However, like all large drug companies in recent years, Merck has been pursuing various strategies to cut costs and replace sales it will lose when top-selling medicines lose their patent protection and face cheaper, generic competition.
In 2009, Merck acquired Schering-Plough Corp. for $41 billion to gain control over cholesterol drugs Zetia and Vytorin. When the deal was announced, the companies said they would cut 16,000 jobs globally by the end of 2012, or about 15 percent of their combined workforces.
Now Merck intends to reduce its global workforce, which stood at 91,000 at the end of June, by an additional 12 percent to 13 percent. Within those cuts, 35 percent to 40 percent probably would be at U.S. facilities, a spokesman said. The cuts will fall largely on "non-revenue-generating" positions, including administrative and headquarters personnel, but some people in research and development also might be laid off. . Besides job cuts, offices will be consolidated, and various manufacturing plants could be sold or closed.
"For our people, this won't be easy," Merck president and chief executive Kenneth C. Frazier said in a conference call with Wall Street analysts. "But the realities of our environment dictate the need to operate more flexibly and nimbly from a cost basis."
Meanwhile, the U.S. Food and Drug Administration said it has been investigating a problem at the West Point plant in which bits of charred plastic shrink wrap were found in vials of injectable vaccines before they left the facility.
The problem medicines, first reported by the Wall Street Journal, included vaccines Gardasil (human papillomavirus infection), Varivax for chicken pox, Pneumova for pneumococcal disease, Zostavax for shingles and MMR II for measles, mumps and rubella. Some vials of Antivenin, used to treat bites by black widow spiders, also had particles.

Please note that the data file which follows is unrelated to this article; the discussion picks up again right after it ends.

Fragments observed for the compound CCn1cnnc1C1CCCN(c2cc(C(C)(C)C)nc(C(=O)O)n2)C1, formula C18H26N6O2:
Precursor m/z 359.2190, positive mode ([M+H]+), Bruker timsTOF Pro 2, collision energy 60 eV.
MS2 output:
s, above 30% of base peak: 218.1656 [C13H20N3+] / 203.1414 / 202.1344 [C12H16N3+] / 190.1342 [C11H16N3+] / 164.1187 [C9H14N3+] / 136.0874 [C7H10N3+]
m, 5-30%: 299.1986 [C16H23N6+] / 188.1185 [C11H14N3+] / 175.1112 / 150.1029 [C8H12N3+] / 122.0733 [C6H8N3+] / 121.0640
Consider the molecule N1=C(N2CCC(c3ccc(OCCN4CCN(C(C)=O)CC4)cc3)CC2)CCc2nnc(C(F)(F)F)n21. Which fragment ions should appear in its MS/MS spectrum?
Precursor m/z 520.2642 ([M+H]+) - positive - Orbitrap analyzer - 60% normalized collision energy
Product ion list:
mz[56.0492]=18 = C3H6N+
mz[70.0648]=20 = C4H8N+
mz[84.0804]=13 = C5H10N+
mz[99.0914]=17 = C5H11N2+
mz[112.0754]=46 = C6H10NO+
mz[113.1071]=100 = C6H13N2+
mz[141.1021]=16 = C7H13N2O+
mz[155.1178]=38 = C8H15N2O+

According to an FDA inspection report from April, Merck received its first customer complaint regarding the particles on Sept. 22, 2009, and had seven others, with four more detected internally. The report said, in part, "The source of the charred shrink wrap was found to be pieces of protective shrink wrap on incoming glass vials that failed to be removed during vial washing," and were subsequently charred during a heating process used for sterilization.
A Merck spokeswoman said the incidence of the problem was reported at a rate of one in 6 million vials. The company sent letters to doctors in May, reminding them to inspect the vials for particles and discoloration, and to notify the company if they found one. The company also said it is in the process of changing the packaging of new and empty vials prior to their arrival at the factory.
Shares of Merck closed Friday at $34.13, down 80 cents, or 2.3 percent.
Contact Mike Armstrong at 215-854-2980 or firstname.lastname@example.org.